A Field Guide for Marriage: A Review of “Just Married”

A Field Guide for Marriage: A Review of “Just Married” October 21, 2013

By Tim Muldoon

Review of Just Married: The Catholic Guide to Surviving and Thriving in the First Five Years of Marriage, by Greg and Lisa Popcak

There is almost nothing in contemporary popular culture that is good for marriage. On the contrary, there are many significant obstacles or hurdles that a couple must learn to ignore if they are to make a marriage work, not the least of which is the very basic question of why to even bother getting married at all. One could argue that the fact that marriages continue today is due in large part to a kind of “cultural inertia,” of the sort that one sees in a train that keeps moving long after it has applied the brakes. In the past, there were strong incentives to get married, from religious and cultural convictions. Today, not so much.

What all this means is that young people today (and a number of older people, too) enter marriages with no strong sense of having been “cultured” in practices that serve married life. Basic practices like how to choose, nurture, and sustain friendships over a lifetime; how to manage conflict; how to handle money cooperatively; how to orient one’s sexual urges toward a good beyond oneself; how to nurture children and older parents; these and many others we leave newly married people to figure out on their own.

Greg and Lisa Popcak’s latest book provides a corrective to these gaps in our culturing of newly marrieds. At face value, it offers them a chance to reflect on the question “what have I come to assume about what married life is like?” allowing couples to address honestly their differences. Lacking shared culture, many newly marrieds will have imbibed different and often toxic cultural messages, and so it is up to them to discern a good way forward together if their friendship is truly to last a lifetime. Along the way, they will consider a radical proposition at the heart of the Catholic understanding of marriage: namely, that it is something God invites people to enter upon as a vocation, and through which they will discover joy.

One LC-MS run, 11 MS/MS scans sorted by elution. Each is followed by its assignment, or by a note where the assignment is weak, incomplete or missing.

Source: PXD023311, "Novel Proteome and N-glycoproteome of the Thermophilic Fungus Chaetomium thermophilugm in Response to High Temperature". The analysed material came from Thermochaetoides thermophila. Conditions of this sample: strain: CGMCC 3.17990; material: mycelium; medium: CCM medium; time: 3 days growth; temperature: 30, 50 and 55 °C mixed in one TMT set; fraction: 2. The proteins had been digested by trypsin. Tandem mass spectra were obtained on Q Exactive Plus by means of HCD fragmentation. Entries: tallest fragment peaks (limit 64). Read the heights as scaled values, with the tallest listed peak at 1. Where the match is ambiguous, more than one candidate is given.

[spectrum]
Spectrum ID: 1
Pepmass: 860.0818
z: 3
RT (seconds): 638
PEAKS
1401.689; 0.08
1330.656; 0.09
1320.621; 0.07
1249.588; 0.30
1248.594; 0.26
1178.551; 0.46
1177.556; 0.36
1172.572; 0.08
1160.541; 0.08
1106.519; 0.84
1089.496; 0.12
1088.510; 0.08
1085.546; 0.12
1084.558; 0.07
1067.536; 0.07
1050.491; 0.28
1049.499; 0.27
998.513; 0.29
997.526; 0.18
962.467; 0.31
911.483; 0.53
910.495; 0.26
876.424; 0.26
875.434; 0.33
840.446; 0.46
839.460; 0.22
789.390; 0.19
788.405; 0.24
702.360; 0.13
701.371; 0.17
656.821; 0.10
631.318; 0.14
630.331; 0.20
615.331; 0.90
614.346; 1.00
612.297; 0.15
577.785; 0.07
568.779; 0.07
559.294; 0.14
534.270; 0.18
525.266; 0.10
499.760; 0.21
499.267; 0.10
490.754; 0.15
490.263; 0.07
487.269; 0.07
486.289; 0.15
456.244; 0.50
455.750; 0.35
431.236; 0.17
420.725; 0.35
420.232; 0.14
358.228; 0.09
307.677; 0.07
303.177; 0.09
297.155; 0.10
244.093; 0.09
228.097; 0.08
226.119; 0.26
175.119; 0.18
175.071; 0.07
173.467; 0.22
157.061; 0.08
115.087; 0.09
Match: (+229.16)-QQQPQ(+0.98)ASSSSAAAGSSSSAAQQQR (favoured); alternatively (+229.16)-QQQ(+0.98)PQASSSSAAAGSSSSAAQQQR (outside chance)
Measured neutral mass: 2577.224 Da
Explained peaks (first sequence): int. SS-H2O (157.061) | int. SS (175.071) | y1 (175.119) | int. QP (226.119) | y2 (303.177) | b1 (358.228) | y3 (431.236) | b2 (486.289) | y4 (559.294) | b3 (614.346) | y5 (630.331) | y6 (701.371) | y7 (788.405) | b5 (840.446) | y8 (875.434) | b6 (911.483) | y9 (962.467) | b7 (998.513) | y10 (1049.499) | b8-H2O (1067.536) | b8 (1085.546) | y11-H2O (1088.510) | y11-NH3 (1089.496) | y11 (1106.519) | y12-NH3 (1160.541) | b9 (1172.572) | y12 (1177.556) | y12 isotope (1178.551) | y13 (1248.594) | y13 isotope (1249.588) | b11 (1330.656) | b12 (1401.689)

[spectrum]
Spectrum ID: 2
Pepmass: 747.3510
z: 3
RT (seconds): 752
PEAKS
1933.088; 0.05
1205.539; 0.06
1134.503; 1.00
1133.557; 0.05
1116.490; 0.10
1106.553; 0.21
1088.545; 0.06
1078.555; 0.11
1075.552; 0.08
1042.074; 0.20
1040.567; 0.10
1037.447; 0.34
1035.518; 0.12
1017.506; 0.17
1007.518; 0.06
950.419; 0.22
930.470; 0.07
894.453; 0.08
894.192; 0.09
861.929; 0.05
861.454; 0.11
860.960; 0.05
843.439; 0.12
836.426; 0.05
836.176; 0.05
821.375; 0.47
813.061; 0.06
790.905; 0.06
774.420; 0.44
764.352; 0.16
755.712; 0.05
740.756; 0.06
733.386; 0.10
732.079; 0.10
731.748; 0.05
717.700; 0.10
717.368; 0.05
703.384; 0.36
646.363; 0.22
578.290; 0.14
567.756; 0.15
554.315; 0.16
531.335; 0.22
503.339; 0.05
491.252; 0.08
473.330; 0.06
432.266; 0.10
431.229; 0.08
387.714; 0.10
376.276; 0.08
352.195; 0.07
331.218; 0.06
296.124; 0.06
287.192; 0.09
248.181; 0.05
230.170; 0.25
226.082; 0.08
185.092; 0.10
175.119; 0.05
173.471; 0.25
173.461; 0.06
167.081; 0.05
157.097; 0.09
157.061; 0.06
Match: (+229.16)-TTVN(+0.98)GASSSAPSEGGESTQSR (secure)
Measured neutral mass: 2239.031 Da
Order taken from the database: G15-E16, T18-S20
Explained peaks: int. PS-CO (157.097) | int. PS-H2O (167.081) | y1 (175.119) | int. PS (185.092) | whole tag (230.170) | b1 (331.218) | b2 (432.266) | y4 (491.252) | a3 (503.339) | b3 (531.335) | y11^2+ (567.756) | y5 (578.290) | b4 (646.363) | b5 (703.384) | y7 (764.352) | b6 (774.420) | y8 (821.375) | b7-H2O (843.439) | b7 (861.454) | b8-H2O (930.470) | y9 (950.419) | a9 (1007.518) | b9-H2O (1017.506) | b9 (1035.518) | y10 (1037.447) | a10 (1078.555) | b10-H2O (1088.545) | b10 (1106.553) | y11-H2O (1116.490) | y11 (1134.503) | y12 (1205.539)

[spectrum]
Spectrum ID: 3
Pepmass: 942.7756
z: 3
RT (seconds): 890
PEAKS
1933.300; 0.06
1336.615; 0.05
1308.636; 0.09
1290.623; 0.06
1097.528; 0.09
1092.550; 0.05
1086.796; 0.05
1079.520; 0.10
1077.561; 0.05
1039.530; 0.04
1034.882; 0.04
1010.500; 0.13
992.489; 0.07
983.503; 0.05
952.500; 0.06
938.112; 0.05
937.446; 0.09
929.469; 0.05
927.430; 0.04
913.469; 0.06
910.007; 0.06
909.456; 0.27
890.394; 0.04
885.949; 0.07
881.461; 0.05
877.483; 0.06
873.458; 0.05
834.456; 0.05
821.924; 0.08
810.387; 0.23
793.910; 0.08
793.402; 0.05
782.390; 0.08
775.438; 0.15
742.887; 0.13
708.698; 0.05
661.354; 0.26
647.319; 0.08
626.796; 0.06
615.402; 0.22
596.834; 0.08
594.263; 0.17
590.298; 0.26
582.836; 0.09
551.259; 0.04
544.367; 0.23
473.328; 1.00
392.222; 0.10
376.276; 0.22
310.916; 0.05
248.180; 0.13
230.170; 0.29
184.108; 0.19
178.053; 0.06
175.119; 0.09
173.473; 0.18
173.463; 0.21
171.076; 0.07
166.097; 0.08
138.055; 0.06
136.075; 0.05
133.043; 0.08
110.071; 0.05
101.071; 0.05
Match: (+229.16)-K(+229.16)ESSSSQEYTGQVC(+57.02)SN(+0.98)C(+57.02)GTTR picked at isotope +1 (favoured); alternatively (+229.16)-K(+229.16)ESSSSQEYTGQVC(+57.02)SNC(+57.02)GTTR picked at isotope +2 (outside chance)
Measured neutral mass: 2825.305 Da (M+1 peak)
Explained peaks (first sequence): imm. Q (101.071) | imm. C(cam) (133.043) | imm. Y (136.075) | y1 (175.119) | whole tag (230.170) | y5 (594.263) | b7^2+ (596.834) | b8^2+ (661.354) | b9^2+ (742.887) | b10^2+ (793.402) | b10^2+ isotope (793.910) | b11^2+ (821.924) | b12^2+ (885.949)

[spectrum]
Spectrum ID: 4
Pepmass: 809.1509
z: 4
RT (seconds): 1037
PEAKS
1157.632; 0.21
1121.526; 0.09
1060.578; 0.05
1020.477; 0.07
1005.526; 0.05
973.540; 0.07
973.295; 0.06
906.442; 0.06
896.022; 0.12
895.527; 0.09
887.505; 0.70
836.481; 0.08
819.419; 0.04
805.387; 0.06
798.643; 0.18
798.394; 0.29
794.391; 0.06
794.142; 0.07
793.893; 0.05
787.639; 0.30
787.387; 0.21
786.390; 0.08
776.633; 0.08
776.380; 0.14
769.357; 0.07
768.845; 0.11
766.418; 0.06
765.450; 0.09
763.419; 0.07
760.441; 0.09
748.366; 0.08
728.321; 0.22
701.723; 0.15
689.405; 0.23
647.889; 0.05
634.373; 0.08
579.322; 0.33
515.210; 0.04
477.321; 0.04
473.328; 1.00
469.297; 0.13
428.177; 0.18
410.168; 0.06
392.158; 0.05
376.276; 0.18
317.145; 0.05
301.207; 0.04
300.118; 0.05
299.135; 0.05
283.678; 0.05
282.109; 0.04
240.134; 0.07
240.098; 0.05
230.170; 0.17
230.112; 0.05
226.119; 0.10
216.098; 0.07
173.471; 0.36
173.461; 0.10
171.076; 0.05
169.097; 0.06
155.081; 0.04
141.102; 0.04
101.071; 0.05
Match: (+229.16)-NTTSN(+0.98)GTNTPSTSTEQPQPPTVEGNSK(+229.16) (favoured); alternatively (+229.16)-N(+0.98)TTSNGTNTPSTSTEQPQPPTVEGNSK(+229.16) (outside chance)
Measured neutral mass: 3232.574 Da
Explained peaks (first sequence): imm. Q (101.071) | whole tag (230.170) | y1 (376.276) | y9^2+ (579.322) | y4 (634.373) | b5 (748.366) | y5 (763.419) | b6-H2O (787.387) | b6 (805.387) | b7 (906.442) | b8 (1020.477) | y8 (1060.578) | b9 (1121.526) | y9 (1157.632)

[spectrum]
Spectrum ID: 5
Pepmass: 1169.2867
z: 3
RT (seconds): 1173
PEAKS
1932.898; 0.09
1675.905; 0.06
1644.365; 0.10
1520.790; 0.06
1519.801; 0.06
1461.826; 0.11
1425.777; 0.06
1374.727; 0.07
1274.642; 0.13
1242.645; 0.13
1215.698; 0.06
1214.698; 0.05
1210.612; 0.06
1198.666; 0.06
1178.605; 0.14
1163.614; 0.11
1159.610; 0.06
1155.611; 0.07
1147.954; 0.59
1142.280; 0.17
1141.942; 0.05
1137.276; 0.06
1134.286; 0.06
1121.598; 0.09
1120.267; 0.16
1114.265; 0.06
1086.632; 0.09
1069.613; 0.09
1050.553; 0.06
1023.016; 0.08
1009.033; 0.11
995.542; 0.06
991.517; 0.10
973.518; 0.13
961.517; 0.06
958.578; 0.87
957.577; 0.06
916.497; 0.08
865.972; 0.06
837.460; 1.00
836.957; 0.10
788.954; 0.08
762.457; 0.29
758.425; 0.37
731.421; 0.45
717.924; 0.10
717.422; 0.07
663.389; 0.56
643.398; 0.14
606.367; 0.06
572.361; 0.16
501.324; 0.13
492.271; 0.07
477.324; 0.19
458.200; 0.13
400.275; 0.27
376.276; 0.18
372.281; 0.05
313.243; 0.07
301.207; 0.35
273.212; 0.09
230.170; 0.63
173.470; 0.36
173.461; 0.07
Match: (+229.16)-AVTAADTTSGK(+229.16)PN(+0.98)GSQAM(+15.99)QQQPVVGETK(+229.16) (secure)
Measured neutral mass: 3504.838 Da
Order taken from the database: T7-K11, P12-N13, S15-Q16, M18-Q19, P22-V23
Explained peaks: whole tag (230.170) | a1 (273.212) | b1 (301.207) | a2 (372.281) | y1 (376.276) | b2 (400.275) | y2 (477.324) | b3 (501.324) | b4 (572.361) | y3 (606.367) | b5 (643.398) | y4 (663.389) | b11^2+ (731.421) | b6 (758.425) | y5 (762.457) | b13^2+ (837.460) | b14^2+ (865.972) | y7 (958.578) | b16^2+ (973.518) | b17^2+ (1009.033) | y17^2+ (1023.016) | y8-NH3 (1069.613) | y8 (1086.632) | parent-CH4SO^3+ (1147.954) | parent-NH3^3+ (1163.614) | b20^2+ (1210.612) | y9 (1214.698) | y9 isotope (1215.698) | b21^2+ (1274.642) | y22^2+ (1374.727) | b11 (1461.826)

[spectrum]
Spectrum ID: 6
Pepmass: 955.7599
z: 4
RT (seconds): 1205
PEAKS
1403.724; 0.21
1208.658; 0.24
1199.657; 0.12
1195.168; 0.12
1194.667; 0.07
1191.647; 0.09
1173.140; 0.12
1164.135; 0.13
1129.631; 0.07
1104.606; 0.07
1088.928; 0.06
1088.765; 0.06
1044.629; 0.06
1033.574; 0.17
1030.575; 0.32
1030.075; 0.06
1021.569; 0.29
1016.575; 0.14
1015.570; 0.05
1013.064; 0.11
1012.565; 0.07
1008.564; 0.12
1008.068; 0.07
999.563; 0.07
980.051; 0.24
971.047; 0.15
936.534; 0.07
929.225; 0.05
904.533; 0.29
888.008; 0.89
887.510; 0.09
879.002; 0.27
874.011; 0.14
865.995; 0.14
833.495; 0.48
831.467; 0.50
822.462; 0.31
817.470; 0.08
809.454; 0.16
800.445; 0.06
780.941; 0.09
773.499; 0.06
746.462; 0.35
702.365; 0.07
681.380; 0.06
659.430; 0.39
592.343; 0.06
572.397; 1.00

That joy, of course, is most certainly not of the sort that involves nice feelings all the time. It is rather more like the joy one feels after having climbed a mountain, or run a marathon, or written a novel, or received a degree, or struggled through a hard time with a close friend. It is the fruit of working together toward something that is beautiful, and discovering along the way that the very process of working together is itself shot through with unexpected, challenging, and soul-changing grace.

This is in many ways a hands-on book. Buy it for your children, grandchildren, friends, cousins, nieces and nephews who are in serious relationships or in young marriages, and encourage them to talk with their spouses/fiancées/boy- or girlfriends about what they hope for out of a lifelong relationship. But this is also a book that will remind them that what they desire most in a marriage is love, real love, and that in searching for it honestly through the mediation of another human being is a way to discover the hand of God. Marriage can be hard, the way a mountain climb can be hard: but the payoff is very much worth the effort. Let the Popcak’s new book be a field guide so that the climbers might not get lost.

Tim Muldoon is a theologian who teaches at Boston College. He is the author of Longing to Love and, with Sue Muldoon, Six Sacred Rules for Families, and contributes frequently to Patheos.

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